Philippians 3:3
For it is we who are the circumcision, we who worship by the Spirit of God, who glory in Christ Jesus, and who put no confidence in the flesh--

Philippians 3:18
For as I have often told you before, and now declare even with tears: Many live as enemies of the cross of Christ.

Colossians 2:20
If you have died with Christ to the spiritual forces of the world, why, as though you still belonged to the world, do you submit to its regulations:

Treasury of Scripture

But God forbid that I should glory, save in the cross of our Lord Jesus Christ, by whom the world is crucified to me, and I to the world.

God.

Romans 3:4-6
God forbid: yea, let God be true, but every man a liar; as it is written, That thou mightest be justified in thy sayings, and mightest overcome when thou art judged…

Philippians 3:3,7,8
For we are the circumcision, which worship God in the spirit, and rejoice in Christ Jesus, and have no confidence in the flesh…

that I.

2 Kings 14:9-11
And Jehoash the king of Israel sent to Amaziah king of Judah, saying, The thistle that was in Lebanon sent to the cedar that was in Lebanon, saying, Give thy daughter to my son to wife: and there passed by a wild beast that was in Lebanon, and trode down the thistle…

Job 31:24,25
If I have made gold my hope, or have said to the fine gold, Thou art my confidence; …

Psalm 49:6
They that trust in their wealth, and boast themselves in the multitude of their riches;

save.

Isaiah 45:24,25
Surely, shall one say, in the LORD have I righteousness and strength: even to him shall men come; and all that are incensed against him shall be ashamed…

Romans 1:16
For I am not ashamed of the gospel of Christ: for it is the power of God unto salvation to every one that believeth; to the Jew first, and also to the Greek.

1 Corinthians 1:23
But we preach Christ crucified, unto the Jews a stumblingblock, and unto the Greeks foolishness;

by whom.

Galatians 1:4
Who gave himself for our sins, that he might deliver us from this present evil world, according to the will of God and our Father:

Galatians 2:20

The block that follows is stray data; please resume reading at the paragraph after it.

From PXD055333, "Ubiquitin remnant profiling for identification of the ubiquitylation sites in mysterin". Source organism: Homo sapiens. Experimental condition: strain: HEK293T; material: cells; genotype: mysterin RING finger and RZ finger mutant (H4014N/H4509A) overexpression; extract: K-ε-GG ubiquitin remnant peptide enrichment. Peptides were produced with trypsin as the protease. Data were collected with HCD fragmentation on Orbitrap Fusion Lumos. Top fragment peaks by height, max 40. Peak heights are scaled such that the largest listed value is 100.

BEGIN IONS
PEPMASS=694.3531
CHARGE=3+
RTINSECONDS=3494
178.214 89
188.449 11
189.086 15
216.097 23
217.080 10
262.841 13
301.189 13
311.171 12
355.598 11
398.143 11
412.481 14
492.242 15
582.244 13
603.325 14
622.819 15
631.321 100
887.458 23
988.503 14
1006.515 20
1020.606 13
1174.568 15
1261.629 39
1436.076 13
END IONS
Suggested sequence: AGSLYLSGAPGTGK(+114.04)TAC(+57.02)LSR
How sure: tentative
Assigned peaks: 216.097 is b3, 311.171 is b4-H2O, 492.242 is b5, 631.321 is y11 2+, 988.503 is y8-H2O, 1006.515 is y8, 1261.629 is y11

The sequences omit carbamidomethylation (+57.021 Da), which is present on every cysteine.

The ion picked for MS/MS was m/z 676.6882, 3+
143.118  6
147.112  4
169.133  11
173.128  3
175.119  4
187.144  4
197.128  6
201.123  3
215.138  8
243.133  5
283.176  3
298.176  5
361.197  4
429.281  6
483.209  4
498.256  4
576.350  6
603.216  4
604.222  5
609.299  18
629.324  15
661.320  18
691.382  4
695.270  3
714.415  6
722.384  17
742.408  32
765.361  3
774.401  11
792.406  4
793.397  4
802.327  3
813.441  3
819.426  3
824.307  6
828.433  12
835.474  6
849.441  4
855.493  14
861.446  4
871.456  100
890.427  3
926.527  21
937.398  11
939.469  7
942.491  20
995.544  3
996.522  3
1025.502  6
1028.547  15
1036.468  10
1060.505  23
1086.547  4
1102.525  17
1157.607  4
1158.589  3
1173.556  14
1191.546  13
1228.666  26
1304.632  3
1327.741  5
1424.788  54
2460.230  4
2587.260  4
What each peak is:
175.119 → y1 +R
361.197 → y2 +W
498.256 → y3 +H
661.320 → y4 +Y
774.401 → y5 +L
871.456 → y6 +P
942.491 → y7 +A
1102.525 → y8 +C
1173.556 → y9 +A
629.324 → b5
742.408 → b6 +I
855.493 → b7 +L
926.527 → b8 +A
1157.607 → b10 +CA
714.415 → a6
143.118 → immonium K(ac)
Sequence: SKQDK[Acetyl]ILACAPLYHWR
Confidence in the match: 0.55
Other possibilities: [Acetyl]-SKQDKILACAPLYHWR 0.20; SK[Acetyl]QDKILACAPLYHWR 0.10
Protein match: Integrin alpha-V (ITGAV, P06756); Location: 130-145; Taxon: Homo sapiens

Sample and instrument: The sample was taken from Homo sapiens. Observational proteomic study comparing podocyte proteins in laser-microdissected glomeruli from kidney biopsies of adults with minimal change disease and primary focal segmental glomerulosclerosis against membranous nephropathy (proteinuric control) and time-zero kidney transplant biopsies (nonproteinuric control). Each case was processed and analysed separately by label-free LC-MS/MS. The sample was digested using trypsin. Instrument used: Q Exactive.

I am crucified with Christ: nevertheless I live; yet not I, but Christ liveth in me: and the life which I now live in the flesh I live by the faith of the Son of God, who loved me, and gave himself for me.

Galatians 5:24
And they that are Christ's have crucified the flesh with the affections and lusts.







Lexicon
But
δὲ (de)
Conjunction
Strong's Greek 1161: A primary particle; but, and, etc.

as for me,
Ἐμοὶ (Emoi)
Personal / Possessive Pronoun - Dative 1st Person Singular
Strong's Greek 1473: I, the first-person pronoun. A primary pronoun of the first person I.

may
γένοιτο (genoito)
Verb - Aorist Optative Middle - 3rd Person Singular
Strong's Greek 1096: A prolongation and middle voice form of a primary verb; to cause to be, i.e. to become, used with great latitude.

{I} never
μὴ (mē)
Adverb
Strong's Greek 3361: Not, lest. A primary particle of qualified negation; not, lest; also (whereas ou expects an affirmative one) whether.

boast,
καυχᾶσθαι (kauchasthai)
Verb - Present Infinitive Middle or Passive
Strong's Greek 2744: To boast; I glory (exult) proudly. From some base akin to that of aucheo and euchomai; to vaunt.

except
εἰ (ei)
Conjunction
Strong's Greek 1487: If. A primary particle of conditionality; if, whether, that, etc.

in
ἐν (en)
Preposition
Strong's Greek 1722: In, on, among. A primary preposition denoting position, and instrumentality, i.e. A relation of rest; 'in, ' at, on, by, etc.

the
τῷ (tō)
Article - Dative Masculine Singular